Re: MD junk or politics on this list

From: Platt Holden (
Date: Thu Apr 15 2004 - 16:16:14 BST

  • Next message: Platt Holden: "Re: MD The Individual Level"

    Dear Wim,

    > Can you recognize that I have been trying to look at both the US and
    > Europe/Netherlands without cultural glasses but with descriptions of
    > 'liberal' and 'conservative' that stay as close as possible to their
    > literal meaning instead?

    Yes, but it seems the "literal" meaning is quite different there in Europe
    than here in the U.S.
    > You ended with:
    > 'Incidentally, that "Political Compass" that DMB and others have referred
    > to is flawed. The lower left quadrant consisting of collectivist anarchists
    > is an oxymoron. Political collectivism cannot exist without coercion.'
    > The questionnaire constituting the Political Compass
    > ( didn't measure economical 'left' and 'right'
    > (the horizontal coordinates) as collectivism versus individualism. The
    > analysis attached describes them as state planning of the economy versus
    > deregulated economy.

    I'm looking now at one of the charts labelled Left and Right at the
    extremities of the horizontal line. Above the Left label it says Communism
    and below that in parens Collectivism.

    > Gandhi, Mandela, the Dalai Lama, David B. and I are
    > all somewhere in the middle of the lower-left quadrant.

    Yes, the chart in front of me now referred to above shows Gandhi in the
    lower-left quadrant.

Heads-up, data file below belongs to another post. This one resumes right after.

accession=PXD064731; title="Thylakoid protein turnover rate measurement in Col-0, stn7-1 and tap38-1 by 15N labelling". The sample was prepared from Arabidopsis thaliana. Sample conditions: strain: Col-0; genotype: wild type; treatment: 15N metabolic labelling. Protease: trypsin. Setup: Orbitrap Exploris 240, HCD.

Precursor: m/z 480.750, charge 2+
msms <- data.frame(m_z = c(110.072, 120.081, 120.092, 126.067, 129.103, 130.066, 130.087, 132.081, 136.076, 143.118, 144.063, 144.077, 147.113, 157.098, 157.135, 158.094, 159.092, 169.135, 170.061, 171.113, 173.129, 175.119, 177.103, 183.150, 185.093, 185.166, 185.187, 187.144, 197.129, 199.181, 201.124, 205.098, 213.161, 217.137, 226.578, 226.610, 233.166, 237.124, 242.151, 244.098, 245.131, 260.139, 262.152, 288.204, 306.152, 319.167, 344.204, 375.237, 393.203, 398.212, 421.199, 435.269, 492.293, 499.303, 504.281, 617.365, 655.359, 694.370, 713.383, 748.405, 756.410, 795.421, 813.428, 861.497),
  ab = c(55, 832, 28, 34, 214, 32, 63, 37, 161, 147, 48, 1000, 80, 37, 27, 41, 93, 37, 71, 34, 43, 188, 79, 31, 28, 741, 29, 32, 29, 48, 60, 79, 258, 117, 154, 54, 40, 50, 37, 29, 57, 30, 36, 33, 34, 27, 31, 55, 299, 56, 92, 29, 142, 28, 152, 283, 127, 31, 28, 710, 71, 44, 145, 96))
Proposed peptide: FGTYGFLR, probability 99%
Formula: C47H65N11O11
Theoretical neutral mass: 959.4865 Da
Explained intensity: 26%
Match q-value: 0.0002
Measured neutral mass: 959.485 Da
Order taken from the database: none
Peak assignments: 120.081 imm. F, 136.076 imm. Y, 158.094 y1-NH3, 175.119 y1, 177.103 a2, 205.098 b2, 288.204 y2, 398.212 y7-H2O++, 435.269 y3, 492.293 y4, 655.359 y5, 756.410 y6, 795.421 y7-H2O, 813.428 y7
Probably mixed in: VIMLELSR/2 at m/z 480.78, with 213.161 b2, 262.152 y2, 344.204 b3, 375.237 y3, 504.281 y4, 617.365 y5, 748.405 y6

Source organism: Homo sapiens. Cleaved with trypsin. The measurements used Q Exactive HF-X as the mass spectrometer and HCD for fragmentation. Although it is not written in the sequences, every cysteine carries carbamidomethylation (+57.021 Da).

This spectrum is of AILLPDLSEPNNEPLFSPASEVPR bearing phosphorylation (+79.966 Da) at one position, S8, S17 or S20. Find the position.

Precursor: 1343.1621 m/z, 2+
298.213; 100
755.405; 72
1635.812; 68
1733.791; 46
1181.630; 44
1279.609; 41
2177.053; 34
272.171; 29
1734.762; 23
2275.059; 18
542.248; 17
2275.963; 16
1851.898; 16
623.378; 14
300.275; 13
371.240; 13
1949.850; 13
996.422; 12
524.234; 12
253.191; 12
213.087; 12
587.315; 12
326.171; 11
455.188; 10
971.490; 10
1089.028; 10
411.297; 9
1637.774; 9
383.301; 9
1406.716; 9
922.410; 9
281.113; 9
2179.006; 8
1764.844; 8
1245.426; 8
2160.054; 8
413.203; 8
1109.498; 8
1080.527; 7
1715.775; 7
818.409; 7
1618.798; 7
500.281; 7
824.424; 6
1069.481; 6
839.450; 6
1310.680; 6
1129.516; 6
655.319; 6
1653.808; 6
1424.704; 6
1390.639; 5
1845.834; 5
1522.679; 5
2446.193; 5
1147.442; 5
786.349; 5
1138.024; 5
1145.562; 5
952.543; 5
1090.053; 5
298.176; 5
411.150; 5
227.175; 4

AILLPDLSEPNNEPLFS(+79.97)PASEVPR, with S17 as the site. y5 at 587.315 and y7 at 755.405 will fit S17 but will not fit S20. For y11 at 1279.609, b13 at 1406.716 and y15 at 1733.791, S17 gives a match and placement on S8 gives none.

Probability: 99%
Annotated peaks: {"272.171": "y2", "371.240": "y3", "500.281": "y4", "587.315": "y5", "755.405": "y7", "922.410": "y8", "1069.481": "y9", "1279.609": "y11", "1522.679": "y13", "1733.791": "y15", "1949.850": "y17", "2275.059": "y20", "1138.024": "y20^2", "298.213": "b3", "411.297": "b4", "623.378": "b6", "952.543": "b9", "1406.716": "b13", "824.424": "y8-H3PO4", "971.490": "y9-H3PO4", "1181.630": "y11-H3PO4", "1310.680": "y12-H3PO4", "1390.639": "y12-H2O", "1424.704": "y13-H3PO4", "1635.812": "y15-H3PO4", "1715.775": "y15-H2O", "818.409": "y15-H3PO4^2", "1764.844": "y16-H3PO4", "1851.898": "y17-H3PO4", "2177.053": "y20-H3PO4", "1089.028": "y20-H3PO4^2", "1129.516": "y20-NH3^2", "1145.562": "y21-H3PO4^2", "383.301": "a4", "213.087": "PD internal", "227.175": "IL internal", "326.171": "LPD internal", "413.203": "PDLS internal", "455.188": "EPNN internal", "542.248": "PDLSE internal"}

> We favour some, but
    > not extreme individual freedom (anarchy). We favour some, but not
    > all-encompassing state planning in the economic realm. Surely the state can
    > plan without coercing?

    I've no problem with a bunch a bureaucrats sitting around making plans.
    It's when they put those plans into effect that concerns me because when
    that happens, some coercion is required (as DMB says, with guns and
    handcuffs) to make the plans work.

    > If you agree that some taxes are necessary (if only
    > to pay for defense efforts), these taxes can be directed to stimulate
    > desirable and discouraging harmful economic practices, can't they?

    Not without imposing restrictions (backed by coercion) on some to
    supposedly benefit others.

    > harmful and desirable being determined with democratic methods with all
    > kinds of checks and balances that prevent mobocracy, of course.
    The problem is that a democratic government, by handing out benefits to
    large groups (like retirees) and making individuals within those groups
    dependent on those handouts, in effect "buys" their votes. That's why
    government programs, once put into effect, rarely are revoked. Selfish
    interests become entrenched, and a true democracy becomes corrupted.

    Best regards,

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